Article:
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Aloe Vera for Breakfast

A curandera’s remedy for sunburned skin and body rejuvenation

By Maria

Aloe Breakfast

Aloe Vera, or “sabila” in Spanish, grows in many places in Baja, and there’s a healthy stand of it growing in the dry arroyo behind Espacio Amor in El Pescadero. If you come across aloe in your travels, it’s a blessing that will soothe dry, sun-punished skin. Cut a leaf to keep in your cooler and you’ll be refreshed like never before after a day at the beach.

My appreciation for aloe was renewed during my time in Baja, where a single leaf can grow up to two feet long. But I had never before consumed aloe vera until my Mexican friends invited me to partake in a ritual they swear by, several mornings a week: aloe vera for breakfast.

The ritual begins by slithering beneath the arroyo’s low branches to cut aloe leaves, each one of us cutting from a different plant to keep them thriving. Valeria of Oaxaca, a healer and massage therapist down at the beach, shows me how to choose a limb from the bottom to minimize damage, gives her thanks to the plant, slices it cleanly off, and hands me her knife to do the same.

Gathered around a cutting board near Valeria’s tent, the girls tell me, “It has all of the amino acids that your stomach needs.” It’s their go-to remedy for stomach or intestinal distress, but they also swear it gives them more energy throughout the day.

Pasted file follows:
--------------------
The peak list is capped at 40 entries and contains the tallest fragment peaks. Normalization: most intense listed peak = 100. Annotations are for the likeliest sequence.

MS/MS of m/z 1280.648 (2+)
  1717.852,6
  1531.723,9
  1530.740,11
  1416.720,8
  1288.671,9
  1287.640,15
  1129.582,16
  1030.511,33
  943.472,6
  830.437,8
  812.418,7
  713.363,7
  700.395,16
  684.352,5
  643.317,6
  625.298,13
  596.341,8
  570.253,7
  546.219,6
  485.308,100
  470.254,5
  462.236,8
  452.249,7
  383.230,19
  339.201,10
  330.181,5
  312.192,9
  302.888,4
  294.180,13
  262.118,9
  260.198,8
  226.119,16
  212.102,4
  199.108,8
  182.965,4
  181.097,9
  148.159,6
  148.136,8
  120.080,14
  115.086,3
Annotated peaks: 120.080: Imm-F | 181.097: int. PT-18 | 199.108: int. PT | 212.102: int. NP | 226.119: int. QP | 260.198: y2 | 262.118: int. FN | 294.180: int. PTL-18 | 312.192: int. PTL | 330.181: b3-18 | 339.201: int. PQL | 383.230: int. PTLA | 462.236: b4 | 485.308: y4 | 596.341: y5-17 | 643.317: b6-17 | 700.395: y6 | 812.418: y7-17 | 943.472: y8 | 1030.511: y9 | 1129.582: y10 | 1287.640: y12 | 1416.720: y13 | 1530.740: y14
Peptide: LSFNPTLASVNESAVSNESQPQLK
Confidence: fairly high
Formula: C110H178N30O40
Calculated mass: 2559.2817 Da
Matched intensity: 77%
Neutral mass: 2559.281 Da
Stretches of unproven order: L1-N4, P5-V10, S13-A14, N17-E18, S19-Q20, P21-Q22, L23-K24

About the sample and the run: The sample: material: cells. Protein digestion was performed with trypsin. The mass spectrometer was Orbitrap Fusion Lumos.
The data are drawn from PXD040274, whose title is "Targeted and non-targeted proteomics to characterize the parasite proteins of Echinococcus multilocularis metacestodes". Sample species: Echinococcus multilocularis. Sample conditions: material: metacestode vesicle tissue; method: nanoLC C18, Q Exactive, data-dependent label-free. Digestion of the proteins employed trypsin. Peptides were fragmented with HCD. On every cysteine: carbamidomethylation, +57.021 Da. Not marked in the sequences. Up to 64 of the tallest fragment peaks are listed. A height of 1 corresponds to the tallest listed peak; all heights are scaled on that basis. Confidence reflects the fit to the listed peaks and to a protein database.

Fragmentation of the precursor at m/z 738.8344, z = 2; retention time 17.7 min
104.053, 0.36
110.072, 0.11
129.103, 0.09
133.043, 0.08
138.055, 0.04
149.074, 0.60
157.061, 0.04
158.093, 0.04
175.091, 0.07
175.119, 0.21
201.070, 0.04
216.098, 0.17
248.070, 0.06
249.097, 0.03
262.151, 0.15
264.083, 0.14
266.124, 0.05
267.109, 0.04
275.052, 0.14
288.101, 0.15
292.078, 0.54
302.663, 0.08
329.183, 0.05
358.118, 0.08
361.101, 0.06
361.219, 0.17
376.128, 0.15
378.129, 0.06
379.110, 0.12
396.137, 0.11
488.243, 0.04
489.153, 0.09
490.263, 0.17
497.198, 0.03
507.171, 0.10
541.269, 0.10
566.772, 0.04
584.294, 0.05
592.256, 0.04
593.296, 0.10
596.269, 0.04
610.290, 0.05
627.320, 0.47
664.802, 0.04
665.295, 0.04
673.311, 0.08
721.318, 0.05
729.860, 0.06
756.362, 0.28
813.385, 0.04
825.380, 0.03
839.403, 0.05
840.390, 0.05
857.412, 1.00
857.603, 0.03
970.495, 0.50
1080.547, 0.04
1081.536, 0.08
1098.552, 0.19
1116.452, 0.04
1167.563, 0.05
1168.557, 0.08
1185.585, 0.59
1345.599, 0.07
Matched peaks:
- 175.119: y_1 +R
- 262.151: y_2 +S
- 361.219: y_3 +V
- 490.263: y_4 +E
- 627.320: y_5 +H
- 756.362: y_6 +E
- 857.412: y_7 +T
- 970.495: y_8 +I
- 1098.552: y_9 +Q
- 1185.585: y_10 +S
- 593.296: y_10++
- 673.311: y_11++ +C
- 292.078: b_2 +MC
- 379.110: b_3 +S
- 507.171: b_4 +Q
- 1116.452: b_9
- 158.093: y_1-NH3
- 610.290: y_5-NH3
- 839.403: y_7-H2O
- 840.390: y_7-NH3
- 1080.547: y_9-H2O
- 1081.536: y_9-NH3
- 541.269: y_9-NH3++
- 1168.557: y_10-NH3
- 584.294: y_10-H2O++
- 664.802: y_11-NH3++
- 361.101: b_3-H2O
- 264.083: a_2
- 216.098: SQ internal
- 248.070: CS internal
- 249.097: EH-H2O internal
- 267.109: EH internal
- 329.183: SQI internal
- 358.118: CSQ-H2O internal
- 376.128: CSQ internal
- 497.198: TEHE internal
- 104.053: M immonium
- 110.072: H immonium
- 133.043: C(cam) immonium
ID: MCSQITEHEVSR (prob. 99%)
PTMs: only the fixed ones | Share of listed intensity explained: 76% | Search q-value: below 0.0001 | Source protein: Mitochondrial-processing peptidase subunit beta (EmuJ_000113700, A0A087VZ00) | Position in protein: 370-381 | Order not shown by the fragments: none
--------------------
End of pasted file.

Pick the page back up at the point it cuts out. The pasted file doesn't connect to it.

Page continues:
Cutting Aloe Vera

Slicing off the spines and then skinning the leaves, Valeria then cuts the large segments of clear flesh into smaller chunks. It’s a messy affair, met with lots of innuendos and teasing in Spanish, as the transparent slime oozes and sticks to everything in long strings.

Valeria squeezes half an orange into each bowl of gelatinous cubes of aloe flesh and slime, and then sprinkles chia seeds on top. Breakfast is served, and we all begin to slurp. The texture of aloe vera takes some getting used to. I fight my gag reflex on the first few sips, but if you can get used to the gloopiness, it does taste good.

Upon further research I find that aloe contains over 75 different vitamins, minerals, enzymes and phenolic compounds, as well as amino acids and salicylic acid. Its fat leaves are plump with a clear gel rich in antioxidants, beta carotene, vitamin C and E, and the hormones auxin and gibberellin—which stimulate the growth of new cells, helping the skin to heal.

Slicing Aloe
Eat Aloe